An electroencephalograph (EEG)
enables scientists to distinguish five phases in each cycle. The phases of
sleep progress in a cycle from phase one to REM (rapid eye movement) sleep,
after which the cycle starts again.
PHASE ONE is light sleep, when you’re still
half awake. Your muscles relax, your pulse slows and your eyes move from corner
to corner. This phase lasts just a few minutes. The slightest disturbance will
wake you and you may experience a sensation of falling. That’s because your
muscles have started to relax.
PHASE TWO You spend almost half of your
total sleep time in phase two, called true sleep. It lasts for almost 20
minutes at a time and your heartbeat, breathing and brain waves slow down.
PHASE THREE is the start of deep sleep.
You’re now thoroughly relaxed. In this phase huge, slow brain waves called
delta waves begin to occur. Your breathing and heartbeat decrease to their
lowest possible levels.
PHASE FOUR The brain produces almost only
delta waves and it’s very difficult to wake you. If you’re disturbed during
deep sleep you’ll struggle to adjust to being awake and will feel disoriented
and groggy. Deep sleep is the phase during which some children experience
bedwetting, night terrors or sleepwalking.
PHASE FIVE The last phase of the cycle is
REM sleep. It starts about 70 to 90 minutes after you’ve fallen asleep. Adults
spend about 20 per cent of their total sleep time in this state while for
babies it’s about 50 per cent. REM sleep lasts longest at night. If you doze
off during the day the REM phase is longer during morning naps than in the
afternoon. REM sleep may play an important role in brain development.
Therefore the more REM sleep your
child gets the better. As your baby grows and the brain develops less time is
spent in REM sleep.
Read: Why shut-eye is important
What happens during REM sleep?
During REM sleep your brain
rhythms look similar to those when you’re awake. Your eyes jerk rapidly in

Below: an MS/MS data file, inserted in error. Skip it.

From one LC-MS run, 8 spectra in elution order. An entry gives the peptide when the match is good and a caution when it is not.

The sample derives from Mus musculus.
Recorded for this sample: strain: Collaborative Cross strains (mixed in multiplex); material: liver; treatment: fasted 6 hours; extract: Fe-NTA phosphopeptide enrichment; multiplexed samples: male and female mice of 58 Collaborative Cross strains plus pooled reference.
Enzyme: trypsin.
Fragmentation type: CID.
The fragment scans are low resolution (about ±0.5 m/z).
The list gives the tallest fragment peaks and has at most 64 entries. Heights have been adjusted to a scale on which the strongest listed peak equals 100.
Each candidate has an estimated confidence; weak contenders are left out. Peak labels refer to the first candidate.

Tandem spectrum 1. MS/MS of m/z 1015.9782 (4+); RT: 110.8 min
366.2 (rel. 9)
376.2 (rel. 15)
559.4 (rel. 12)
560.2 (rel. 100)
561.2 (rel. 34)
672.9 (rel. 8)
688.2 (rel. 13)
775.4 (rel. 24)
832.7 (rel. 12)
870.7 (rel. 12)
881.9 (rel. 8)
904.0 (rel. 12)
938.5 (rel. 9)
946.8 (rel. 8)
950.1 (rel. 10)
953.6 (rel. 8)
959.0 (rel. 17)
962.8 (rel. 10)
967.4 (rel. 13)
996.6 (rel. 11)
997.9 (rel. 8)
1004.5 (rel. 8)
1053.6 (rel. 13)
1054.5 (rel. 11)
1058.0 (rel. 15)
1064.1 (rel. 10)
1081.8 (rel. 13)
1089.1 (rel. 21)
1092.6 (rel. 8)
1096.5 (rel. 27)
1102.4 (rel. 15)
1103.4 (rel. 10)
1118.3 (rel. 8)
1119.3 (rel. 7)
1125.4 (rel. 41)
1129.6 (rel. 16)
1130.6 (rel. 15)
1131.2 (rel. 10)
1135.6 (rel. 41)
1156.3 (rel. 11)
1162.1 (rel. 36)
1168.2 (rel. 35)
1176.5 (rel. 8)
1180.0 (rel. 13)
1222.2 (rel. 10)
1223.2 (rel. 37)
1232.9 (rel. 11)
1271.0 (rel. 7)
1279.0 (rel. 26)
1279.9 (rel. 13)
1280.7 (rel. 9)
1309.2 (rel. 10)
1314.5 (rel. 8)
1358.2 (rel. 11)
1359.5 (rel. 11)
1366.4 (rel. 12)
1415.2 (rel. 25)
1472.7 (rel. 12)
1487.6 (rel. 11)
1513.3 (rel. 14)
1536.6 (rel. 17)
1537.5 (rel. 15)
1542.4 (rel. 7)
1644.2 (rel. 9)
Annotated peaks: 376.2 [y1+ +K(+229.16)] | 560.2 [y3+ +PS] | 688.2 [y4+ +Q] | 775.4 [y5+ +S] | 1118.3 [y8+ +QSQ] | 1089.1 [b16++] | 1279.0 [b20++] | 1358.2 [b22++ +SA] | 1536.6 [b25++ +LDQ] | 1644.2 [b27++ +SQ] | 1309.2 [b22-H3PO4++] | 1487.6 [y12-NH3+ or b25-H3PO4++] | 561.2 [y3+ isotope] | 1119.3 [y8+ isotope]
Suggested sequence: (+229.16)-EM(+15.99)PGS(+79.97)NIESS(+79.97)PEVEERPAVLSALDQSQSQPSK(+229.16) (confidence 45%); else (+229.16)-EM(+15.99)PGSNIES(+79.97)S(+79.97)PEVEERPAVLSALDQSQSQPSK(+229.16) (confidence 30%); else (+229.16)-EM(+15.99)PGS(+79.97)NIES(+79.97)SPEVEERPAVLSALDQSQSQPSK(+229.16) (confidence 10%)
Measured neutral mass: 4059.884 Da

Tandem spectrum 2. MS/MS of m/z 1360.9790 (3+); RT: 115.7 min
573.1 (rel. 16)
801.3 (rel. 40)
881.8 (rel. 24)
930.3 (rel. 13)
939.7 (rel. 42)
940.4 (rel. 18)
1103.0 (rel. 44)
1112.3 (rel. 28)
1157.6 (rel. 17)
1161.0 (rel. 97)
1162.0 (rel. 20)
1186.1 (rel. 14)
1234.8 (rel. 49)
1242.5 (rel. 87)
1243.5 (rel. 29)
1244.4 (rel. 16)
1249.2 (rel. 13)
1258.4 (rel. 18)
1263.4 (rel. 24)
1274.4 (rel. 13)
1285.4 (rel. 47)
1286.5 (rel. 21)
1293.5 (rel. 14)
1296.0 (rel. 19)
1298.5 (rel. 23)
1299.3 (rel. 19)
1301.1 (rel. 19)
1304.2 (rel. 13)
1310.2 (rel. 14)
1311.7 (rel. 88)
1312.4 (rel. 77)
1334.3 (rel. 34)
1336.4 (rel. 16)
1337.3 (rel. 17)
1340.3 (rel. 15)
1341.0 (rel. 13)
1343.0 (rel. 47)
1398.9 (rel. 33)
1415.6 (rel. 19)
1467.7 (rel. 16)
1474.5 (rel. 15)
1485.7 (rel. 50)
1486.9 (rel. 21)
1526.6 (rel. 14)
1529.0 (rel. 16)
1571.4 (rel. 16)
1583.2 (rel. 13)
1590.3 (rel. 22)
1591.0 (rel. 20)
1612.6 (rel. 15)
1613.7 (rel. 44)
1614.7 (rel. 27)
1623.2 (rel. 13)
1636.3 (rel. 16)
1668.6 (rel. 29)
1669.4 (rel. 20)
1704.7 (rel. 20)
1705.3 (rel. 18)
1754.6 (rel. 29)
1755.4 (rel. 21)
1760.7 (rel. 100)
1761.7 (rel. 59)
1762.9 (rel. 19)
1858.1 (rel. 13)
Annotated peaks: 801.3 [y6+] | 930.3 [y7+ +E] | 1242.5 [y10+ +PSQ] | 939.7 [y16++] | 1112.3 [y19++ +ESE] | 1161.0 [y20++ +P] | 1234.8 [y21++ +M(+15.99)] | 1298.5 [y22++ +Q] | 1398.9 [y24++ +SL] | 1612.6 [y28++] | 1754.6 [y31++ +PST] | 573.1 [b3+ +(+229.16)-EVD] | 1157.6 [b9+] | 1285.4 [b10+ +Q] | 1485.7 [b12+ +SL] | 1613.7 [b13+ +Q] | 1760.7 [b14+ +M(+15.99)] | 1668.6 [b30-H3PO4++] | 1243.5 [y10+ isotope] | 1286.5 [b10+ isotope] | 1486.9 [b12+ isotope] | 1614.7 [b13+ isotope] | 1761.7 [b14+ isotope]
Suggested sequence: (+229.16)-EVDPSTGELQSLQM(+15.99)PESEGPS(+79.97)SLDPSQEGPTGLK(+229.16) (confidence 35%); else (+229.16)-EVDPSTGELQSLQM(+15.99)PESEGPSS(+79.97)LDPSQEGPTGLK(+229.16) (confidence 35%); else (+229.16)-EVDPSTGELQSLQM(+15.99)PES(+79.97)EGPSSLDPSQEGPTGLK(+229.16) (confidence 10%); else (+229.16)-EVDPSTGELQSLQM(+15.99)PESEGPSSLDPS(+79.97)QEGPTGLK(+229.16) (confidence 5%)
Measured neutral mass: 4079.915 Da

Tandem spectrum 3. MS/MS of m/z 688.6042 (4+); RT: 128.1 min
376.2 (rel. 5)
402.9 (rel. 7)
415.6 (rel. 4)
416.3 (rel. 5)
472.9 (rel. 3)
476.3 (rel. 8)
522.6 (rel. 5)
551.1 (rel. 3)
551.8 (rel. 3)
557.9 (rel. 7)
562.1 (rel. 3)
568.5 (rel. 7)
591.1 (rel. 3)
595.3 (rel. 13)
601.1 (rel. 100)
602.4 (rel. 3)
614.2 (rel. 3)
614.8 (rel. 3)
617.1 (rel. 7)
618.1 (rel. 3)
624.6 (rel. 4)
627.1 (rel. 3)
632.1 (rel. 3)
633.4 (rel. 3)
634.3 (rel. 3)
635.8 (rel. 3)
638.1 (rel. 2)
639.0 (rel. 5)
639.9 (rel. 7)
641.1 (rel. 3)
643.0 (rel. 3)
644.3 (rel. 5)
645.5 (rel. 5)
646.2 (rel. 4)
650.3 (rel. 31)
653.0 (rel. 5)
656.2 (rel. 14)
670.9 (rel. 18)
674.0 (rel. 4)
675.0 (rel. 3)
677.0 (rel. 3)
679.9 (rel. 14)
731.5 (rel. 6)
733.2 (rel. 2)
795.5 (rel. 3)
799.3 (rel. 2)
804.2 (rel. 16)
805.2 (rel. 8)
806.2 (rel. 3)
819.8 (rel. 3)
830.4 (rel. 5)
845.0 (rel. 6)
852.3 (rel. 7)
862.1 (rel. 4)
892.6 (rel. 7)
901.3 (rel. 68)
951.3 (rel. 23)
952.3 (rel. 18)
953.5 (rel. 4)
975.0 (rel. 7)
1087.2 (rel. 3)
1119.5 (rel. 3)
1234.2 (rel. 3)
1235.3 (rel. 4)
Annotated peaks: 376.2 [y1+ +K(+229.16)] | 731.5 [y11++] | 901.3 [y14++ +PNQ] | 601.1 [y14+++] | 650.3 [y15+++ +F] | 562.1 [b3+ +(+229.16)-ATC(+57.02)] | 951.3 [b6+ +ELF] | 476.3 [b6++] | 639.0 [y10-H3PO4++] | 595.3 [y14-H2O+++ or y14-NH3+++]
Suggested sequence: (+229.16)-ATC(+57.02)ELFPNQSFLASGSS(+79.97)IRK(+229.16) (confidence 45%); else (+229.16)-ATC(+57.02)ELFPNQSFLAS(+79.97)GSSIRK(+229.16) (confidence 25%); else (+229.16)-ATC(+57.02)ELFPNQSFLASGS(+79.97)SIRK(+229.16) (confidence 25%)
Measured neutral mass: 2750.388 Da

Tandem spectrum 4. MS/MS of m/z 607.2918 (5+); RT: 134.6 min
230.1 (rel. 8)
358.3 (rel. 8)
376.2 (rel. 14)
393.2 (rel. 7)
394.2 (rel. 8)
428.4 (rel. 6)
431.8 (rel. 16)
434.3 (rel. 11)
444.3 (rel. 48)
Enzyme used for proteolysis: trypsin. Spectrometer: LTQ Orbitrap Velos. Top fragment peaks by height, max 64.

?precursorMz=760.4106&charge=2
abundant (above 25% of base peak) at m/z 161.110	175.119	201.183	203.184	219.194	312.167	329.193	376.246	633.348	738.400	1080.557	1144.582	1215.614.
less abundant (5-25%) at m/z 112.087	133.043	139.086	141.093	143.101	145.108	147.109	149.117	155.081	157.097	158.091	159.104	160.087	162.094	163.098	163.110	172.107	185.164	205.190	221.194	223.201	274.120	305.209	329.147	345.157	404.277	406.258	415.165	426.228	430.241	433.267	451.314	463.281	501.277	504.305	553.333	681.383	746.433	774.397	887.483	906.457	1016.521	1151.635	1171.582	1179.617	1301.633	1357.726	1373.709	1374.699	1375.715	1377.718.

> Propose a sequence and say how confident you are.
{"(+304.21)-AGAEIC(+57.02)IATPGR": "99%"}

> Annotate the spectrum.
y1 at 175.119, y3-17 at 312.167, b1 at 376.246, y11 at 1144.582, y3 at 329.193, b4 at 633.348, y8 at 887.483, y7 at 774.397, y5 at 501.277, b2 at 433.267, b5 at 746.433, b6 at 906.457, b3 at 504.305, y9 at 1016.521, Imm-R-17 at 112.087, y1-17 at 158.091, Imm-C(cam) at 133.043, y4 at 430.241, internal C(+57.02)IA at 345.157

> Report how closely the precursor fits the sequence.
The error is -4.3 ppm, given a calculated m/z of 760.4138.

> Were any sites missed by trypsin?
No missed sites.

various directions, breathing becomes more rapid and blood pressure rises. But
because messages from the brain stem to the rest of the body are ‘‘switched off
’’ your muscles become temporarily paralysed. This is essential – imagine what
would happen if you acted out your dreams! Despite the temporary paralysis men
may still experience erections.
It’s difficult to wake you from
REM sleep and if it happened you would be disoriented and your thoughts
bizarre. This is also when you’d be dreaming about that giant hairy worm
chasing you and a scantily clad Angelina Jolie (or Brad Pitt) over the lip of a
volcano – before you simply fly away.
REM sleep is an extremely
sensitive state, affected by food and drink (particularly caffeine), medication
(asthma treatments, for example), alcohol, diet pills (which contain
stimulants), diuretics, cigarettes and extreme cold or hot environments.
If REM sleep is interrupted just
once during the night your body doesn’t return to the normal sleep cycle when
you go back to sleep – it goes directly back into REM sleep to try to catch up.
Mothers of young children spend more time in REM sleep than in any other phase
because of the constant interruptions of their sleep cycle. After REM sleep the
entire sleep cycle starts again.
Sleep has recurring cycles –
between three and five a night – of 90 to 110 minutes each. The cycles of sleep
become more shallow as the night progresses.
Deep sleep is also the phase when hormones
such as testosterone and growth hormones are secreted. In adults growth
hormones ensure cells, skin, bone tissue and muscles remain healthy – your
proverbial beauty sleep. In babies and children they facilitate growth and
The importance of dreams
Just how much sleep is enough?
What are sleep disorders?
Compiled by Mari Hudson
and Elise-Marie Tancred (Reviewed in January 2012)